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Smartphones Continue Upward Spiral


Smartphones, Android-based models
in particular, continued their relentless climb to
sales dominance in 2010, consumer surveys and
carrier financial reports show.

The Nielsen Company found in its fourth-quarter
consumer survey that 45 percent of people who
bought a cellphone in the previous six months
bought a smartphone, up from the third-quarter survey’s
41 percent, the second-quarter survey’s 35
percent, and the first quarter’s 33 percent.

All told, as of December, 31 percent of cellphone
subscribers in the U.S. owned a smartphone, up sequentially
from 28 percent at the end of the third
quarter, Nielsen found.

Also underscoring smartphones’ advances in the
U.S. were separate announcements from:

• The NPD Group, whose quarterly consumers
surveys found that, for the first time, smartphones
accounted for all of the top five selling phones purchased
by consumers in the quarter ending December

• In-Stat, which released a study projecting that smartphones will account for more than half of U.S.
handset shipments in 2012.

• Verizon Wireless, which said more than 75 percent
of the 872,000 retail postpaid net new subscribers acquired
in the fourth quarter bought smartphones, bringing
the percentage of retail postpaid subscribers with
smartphones to 26 percent, up from a year-ago 15 percent.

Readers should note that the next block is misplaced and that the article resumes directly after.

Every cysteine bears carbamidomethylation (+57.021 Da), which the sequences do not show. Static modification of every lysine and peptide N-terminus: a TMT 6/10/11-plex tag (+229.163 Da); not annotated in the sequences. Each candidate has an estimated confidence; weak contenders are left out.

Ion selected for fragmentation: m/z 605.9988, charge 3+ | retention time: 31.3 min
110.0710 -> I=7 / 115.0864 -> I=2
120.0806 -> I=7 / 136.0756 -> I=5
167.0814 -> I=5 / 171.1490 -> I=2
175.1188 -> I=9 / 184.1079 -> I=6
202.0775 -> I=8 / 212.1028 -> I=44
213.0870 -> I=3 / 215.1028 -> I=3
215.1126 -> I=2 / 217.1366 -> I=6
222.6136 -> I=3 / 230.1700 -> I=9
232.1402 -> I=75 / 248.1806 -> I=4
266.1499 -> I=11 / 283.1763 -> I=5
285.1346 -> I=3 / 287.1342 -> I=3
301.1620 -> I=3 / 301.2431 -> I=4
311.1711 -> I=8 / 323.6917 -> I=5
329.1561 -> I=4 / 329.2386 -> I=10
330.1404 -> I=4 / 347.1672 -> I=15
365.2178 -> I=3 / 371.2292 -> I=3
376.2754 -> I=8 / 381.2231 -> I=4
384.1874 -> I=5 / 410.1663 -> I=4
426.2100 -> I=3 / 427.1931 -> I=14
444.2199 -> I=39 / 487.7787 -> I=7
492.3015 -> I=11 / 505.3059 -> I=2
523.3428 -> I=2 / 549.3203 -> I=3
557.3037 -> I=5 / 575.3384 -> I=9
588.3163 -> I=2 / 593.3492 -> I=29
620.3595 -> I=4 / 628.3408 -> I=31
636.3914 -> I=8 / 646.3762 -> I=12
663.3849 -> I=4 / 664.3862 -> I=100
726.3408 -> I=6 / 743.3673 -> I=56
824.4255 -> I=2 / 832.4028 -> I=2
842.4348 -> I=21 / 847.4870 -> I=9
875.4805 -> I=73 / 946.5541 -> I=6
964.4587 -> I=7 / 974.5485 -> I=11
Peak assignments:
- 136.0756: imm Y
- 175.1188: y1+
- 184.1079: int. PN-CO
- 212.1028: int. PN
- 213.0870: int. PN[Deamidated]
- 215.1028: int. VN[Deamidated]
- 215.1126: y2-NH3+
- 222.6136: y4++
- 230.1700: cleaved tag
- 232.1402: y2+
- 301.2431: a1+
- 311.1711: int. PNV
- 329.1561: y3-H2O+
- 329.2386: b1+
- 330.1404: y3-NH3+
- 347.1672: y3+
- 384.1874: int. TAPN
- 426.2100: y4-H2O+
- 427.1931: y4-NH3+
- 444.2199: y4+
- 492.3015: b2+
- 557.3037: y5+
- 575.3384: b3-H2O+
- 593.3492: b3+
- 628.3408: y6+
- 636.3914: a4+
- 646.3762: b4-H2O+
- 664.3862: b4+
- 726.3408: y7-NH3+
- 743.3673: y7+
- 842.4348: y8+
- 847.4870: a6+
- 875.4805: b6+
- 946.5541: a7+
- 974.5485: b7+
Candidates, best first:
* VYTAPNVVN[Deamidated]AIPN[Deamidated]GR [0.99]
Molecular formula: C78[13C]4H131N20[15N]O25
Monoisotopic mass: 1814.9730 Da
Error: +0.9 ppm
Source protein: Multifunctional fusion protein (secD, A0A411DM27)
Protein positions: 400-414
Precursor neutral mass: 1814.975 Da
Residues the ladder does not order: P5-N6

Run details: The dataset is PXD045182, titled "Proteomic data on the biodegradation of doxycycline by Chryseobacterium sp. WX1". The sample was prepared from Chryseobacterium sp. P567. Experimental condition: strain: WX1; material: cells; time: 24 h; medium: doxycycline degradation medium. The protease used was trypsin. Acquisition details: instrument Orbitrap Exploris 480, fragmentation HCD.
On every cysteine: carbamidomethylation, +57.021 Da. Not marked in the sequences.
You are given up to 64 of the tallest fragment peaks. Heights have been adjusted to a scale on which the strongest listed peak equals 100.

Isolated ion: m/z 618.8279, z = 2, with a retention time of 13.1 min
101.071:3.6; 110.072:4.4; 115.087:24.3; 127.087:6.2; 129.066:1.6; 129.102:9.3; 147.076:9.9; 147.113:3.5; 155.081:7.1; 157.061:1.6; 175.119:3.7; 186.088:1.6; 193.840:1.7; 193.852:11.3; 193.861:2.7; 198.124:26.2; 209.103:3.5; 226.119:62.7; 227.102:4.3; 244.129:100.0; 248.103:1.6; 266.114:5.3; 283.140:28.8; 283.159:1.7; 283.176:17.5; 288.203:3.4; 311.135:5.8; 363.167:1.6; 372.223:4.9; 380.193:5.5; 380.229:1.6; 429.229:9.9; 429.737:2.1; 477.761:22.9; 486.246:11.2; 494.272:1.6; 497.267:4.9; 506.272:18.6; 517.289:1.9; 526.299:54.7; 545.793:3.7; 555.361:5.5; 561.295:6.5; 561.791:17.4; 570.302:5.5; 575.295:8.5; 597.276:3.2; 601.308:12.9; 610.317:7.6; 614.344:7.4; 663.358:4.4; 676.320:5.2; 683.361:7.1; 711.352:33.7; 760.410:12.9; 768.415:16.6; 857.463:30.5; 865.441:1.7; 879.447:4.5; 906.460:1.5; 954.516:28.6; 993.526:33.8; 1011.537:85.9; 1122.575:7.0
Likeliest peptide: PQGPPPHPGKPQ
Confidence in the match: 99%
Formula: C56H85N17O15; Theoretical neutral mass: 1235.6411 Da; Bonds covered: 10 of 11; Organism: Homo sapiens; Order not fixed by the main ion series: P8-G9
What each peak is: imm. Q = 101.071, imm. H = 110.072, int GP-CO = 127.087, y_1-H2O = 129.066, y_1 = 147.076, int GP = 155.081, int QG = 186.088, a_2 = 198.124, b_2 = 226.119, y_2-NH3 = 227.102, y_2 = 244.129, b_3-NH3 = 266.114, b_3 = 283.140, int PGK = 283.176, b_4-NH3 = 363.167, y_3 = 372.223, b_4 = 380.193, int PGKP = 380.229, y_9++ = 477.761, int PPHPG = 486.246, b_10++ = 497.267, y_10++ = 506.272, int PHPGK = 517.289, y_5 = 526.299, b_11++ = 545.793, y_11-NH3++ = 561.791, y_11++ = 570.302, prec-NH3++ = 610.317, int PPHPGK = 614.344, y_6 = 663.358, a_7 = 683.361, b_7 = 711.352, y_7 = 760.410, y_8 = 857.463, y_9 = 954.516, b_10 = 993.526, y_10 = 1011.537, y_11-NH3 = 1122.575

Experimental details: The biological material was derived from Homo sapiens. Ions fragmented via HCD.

• AT&T, which said sales of smartphones and other
integrated phones that include a keyboard, accounted
for 80 percent of postpaid-service phone sales in the
fourth quarter, raising the percentage of AT&T’s 68 million
postpaid subscribers with integrated devices to 61
percent, up from a year-ago 46.8 percent.

Consumer surveys attributed most of the gains in
smartphone sales to Android-based models. NPD’s
survey, for example, found that Android-based smartphones
accounted for a majority of quarterly smartphone
sales to consumers for the first time in 2010’s
fourth quarter, when Android’s share rose sequentially
by 9 percentage points to 53 percent.

In the second quarter of 2010, Android supplanted
the RIM BlackBerry OS as the dominant smartphone
OS through consumer channels and continued its
share climb since then, NPD found.

Android’s sequential gains in the fourth quarter came
at the expense of most other OSs, with the exception
of Windows Phone 7, which was unavailable in the third
quarter, and Palm’s WebOS, which maintained a 2 percent

Apple’s iOS share declined 4 percentage points to 19
percent of unit sales in the fourth quarter, while RIM’s
share fell 2 points to tie Apple’s 19 percent. The share
held by Windows Mobile, Microsoft’s legacy OS, fell
3 points to 4 percent, and the Windows Phone 7 OS
debuted in the quarter with a 2 percent share. Palm’s
WebOS held at 2 percent.

Nielsen’s consumer surveys also found Android in
the clear lead among recent smartphone purchasers.
In its December survey, Nielsen found that Android accounted
for 43 percent of unit smartphones purchases
by consumers during the previous six months, while Apple’s
OS accounted for 26 percent and RIM accounted
for 20 percent. The RIM and Apple shares are down
from the October 2009 survey.

Among the installed base of smartphones, however,
the share among the three operating systems was very
close. Apple had 28 percent share, with RIM and Android
coming in at 27 percent apiece.